In other news, Thanmir War by Loni Townsend is on sale today for $0.99.  Go check it out!

Friday, October 10, 2014

Friday Links -- Volume 50

Another week gone!  Where does all the writing time go?

My mom is visiting this week, so I don't expect to get much writing done.  How about you guys?  Do you sneak off and write when you have visitors?  Does your spouse have to explain your constant absences?  Come on now, be honest.

Have a great weekend!

Grant of Rights . . . Or Wrongs?

How to Prep for Author Events

A Reader’s Manifesto: 12 Hardwired Expectations Every Reader Has

How to Use Traps to Create Suspense in Fiction

The Potential Perils and Pitfalls of Signing with a Small Press – And How to Avoid Them

NaNoWriMo Prep: Planning Your Novel’s Beginning

Wednesday, October 8, 2014

My First Writing Workshop - Woo Hoo!

As some of you know, I spent last weekend attending David Wolverton’s writing workshop, Write That Novel, in Indianapolis.  It was my first ever workshop/conference/retreat and I wasn’t sure what to expect. I anticipated an intense couple of days where we would be writing down so much stuff our hands would cramp. Turned out this workshop was more relaxed, with David sitting back in his chair and describing his approach to writing, sprinkled with all sorts of anecdotes. I suspect he didn’t cover nearly as much territory as he would have liked, but since he emailed us a copy of the workshop notes, I have all the info I need right on my Kindle.

The workshop was a smorgasbord of topics, including how to make your story resonate with the widest audience, how to maximize your income from books (including the handling of movie rights, which I suspect none of the attendees are ever going to have to worry about), and what to consider when negotiating with a publisher.

David is also dabbling in self-publishing, and he spent time explaining what an author needs to do to self-publish a book readers will want to read and how to market it, including how to write back cover copy and where to purchase artwork for cover designs.

One concept he discussed at length involved try/fail cycles. I already knew the MC should struggle and fail through most of the story, succeeding only at the end, but David told us that each story needs (at least) three major try/fail cycles, each more difficult than the last, and each requiring a larger percentage of the book in order to tell.

Overall, David was able to keep me interested for two eight hour sessions, which is no easy feat. So now I’m motivated to jump back into my stories and apply what I’ve learned. Wish me luck!

Friday, October 3, 2014

Friday Links -- Volume 49

It's Friday, which means many of you only have one more day of work this week, but it also means I'm in Indianapolis attending a writing workshop.  But not wanting to disappoint you, I've collected a few writing links to share with you.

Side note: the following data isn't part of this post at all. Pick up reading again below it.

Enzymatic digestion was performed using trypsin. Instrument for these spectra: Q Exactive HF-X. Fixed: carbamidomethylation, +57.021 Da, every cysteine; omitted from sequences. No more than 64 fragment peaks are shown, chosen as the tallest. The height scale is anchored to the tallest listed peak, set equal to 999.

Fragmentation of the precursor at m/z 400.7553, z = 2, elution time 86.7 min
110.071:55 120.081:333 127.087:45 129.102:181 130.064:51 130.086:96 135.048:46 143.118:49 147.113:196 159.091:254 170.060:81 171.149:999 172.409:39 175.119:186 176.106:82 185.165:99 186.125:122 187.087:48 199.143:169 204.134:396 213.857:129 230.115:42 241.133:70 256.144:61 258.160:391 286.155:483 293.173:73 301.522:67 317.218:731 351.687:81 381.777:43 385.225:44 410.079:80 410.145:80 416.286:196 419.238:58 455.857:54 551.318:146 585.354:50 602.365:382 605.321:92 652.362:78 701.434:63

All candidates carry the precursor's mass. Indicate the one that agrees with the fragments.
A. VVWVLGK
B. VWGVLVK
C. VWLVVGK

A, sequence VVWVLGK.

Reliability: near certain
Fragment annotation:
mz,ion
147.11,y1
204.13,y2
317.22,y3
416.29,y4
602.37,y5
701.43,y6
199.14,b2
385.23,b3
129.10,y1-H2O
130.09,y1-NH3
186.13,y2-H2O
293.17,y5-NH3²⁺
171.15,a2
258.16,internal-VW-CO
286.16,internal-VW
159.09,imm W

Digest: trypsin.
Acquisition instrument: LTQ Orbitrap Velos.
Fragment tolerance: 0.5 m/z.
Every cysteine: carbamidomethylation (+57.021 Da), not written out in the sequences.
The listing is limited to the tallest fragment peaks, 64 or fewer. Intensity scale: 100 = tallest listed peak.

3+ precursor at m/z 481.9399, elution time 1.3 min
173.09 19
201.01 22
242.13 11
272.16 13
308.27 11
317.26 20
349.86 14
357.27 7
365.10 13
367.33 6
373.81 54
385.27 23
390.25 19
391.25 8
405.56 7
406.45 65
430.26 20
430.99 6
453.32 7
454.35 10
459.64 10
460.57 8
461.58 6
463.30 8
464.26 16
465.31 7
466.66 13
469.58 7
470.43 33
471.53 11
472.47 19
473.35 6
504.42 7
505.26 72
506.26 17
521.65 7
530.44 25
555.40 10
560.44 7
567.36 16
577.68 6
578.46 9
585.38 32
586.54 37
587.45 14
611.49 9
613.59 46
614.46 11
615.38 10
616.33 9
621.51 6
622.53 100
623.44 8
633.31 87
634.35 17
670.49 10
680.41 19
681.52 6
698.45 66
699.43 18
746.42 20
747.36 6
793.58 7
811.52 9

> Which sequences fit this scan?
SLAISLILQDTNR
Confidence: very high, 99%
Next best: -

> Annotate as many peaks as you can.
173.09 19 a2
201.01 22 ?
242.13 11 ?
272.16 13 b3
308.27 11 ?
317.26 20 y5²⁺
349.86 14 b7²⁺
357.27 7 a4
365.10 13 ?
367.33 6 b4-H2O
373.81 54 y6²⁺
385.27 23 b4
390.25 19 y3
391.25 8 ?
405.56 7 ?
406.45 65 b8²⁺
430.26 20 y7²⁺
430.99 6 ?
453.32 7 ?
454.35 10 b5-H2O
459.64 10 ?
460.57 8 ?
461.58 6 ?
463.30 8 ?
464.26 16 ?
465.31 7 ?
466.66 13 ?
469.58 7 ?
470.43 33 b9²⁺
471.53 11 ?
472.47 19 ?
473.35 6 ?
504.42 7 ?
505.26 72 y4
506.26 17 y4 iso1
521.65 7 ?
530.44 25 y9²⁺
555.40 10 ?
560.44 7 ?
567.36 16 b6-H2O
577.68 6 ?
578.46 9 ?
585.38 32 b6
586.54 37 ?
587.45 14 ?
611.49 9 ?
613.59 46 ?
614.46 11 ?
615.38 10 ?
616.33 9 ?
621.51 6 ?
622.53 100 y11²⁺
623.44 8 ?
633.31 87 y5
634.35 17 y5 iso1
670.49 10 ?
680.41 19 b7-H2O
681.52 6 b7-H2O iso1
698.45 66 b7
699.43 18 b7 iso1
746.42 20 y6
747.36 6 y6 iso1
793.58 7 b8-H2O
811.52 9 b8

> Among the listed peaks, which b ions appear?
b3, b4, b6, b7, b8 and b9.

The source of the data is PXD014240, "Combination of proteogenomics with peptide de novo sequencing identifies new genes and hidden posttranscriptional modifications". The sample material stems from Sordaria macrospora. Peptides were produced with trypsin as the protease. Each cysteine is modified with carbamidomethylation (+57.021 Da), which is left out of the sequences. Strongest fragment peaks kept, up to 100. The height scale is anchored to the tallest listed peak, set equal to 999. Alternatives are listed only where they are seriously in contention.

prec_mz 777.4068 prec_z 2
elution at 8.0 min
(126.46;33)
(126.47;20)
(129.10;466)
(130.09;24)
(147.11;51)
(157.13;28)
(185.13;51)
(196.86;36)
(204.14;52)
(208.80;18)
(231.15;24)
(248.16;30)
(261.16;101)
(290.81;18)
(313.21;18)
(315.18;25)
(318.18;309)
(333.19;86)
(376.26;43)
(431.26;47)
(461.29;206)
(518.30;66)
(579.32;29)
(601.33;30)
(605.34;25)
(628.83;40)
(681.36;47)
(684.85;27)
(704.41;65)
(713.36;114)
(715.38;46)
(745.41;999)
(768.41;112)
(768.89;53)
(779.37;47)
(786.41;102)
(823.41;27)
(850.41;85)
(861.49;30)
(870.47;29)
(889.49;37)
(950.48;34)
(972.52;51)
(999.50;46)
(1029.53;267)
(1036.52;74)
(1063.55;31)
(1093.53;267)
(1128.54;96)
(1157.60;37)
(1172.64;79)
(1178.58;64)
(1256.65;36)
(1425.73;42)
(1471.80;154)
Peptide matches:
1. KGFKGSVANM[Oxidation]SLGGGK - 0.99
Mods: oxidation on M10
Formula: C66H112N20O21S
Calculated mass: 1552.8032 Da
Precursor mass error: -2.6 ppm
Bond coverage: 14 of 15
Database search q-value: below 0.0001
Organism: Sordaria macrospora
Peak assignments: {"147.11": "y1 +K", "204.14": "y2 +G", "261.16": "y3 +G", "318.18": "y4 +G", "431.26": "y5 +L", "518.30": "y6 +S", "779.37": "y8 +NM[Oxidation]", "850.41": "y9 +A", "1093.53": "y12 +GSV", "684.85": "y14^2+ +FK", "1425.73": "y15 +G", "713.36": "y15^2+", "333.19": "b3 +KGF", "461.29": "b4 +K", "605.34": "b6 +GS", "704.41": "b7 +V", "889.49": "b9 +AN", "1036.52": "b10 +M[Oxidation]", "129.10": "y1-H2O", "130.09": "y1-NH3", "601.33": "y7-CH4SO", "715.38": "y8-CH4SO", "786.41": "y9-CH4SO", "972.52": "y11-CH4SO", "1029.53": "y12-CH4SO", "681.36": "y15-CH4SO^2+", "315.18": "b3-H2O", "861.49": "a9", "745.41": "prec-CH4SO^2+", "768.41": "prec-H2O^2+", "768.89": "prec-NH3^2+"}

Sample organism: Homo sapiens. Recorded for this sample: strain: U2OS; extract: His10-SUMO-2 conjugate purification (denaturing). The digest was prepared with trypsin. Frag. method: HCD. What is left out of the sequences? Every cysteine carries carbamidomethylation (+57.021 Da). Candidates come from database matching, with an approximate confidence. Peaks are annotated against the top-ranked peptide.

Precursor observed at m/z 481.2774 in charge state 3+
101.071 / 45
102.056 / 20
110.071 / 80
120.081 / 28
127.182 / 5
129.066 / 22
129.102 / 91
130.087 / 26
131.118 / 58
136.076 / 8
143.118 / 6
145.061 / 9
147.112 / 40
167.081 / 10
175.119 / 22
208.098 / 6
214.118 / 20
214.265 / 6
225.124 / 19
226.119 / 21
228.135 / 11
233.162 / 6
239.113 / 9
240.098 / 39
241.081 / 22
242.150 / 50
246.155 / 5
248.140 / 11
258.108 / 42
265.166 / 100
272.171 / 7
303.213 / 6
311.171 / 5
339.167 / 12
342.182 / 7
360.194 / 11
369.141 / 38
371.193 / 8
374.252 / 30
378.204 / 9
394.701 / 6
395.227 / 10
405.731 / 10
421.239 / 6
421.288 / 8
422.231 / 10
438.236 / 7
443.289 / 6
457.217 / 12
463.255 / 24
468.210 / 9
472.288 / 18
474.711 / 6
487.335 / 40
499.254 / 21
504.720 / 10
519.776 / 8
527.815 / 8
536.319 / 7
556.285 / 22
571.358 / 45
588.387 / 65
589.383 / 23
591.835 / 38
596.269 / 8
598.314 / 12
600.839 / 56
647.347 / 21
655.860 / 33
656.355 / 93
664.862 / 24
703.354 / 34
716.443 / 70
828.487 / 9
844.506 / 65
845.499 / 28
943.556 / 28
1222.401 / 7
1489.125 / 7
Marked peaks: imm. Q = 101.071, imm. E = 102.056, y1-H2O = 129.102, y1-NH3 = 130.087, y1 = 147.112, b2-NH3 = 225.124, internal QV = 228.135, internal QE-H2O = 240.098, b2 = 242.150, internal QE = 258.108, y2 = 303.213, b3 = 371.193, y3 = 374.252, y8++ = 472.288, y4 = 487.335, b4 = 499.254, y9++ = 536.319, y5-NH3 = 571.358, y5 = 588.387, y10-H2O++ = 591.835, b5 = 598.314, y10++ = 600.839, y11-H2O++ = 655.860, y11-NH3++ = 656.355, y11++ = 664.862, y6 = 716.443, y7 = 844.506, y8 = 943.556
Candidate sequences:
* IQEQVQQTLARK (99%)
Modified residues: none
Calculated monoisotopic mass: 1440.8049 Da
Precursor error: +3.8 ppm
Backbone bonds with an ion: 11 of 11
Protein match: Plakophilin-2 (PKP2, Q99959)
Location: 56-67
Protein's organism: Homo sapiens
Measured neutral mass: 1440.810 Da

Enjoy the links!


Ramping Tension to the Max in Your Novel

Sentence Structure — the Musical Soundtrack to our Writing

Creating Characters We Care About

5 Steps To Find Your Book’s Ideal Audience

Why No Advice Is Perfect: Character Emotions

The Two Most Dangerous Words in Book Cover Design

Wednesday, October 1, 2014

The Insecure Writer and His First Writing Workshop

Today is October's contribution to Alex Cavanaugh's Insecure Writers Support Group.

Why am I an Insecure Writer this month? 

Because in two days I’ll be attending my first writing workshop.

To be honest, I’m not sure what to expect. It’s not a big writer’s conference, so there won’t be any mingling around a convention center. It’s a two day course, given by David Garland, author of many fantasy books. All I have to do is show up with a notebook and pen.

This will be my first foray out into the world of writing, and in many ways it feels like I’m taking a leap of faith off a cliff in the dark. Hopefully I’ll return with lots of great ideas and some good stories to share with you.

What was your first writing related meeting/conference/workshop and how did it go for you?  Any tips for me?

Friday, September 26, 2014

Friday Links -- Volume 48

If you read my last post, then you know this has been a sucky week for me and my family.  A pall has descended on our house and it's not likely to leave anytime soon. I can't wait for the week to be over.

A month and a half ago, I was looking forward to my first writing workshop, which is scheduled for next Friday and Saturday.  Right now, I could care less.  I hope my mood will improve during the next week, but I'm not looking forward to leaving my wife alone (with the kids) for a couple of days.

Sometimes, life just sucks.


This week's writing links:

Should You Cut That Character?

Ten Tips for How to Behave at a Writers Conference

Connecting Your Characters to Settings in Your Novel

Why You Need To Write a Series - FUNNY!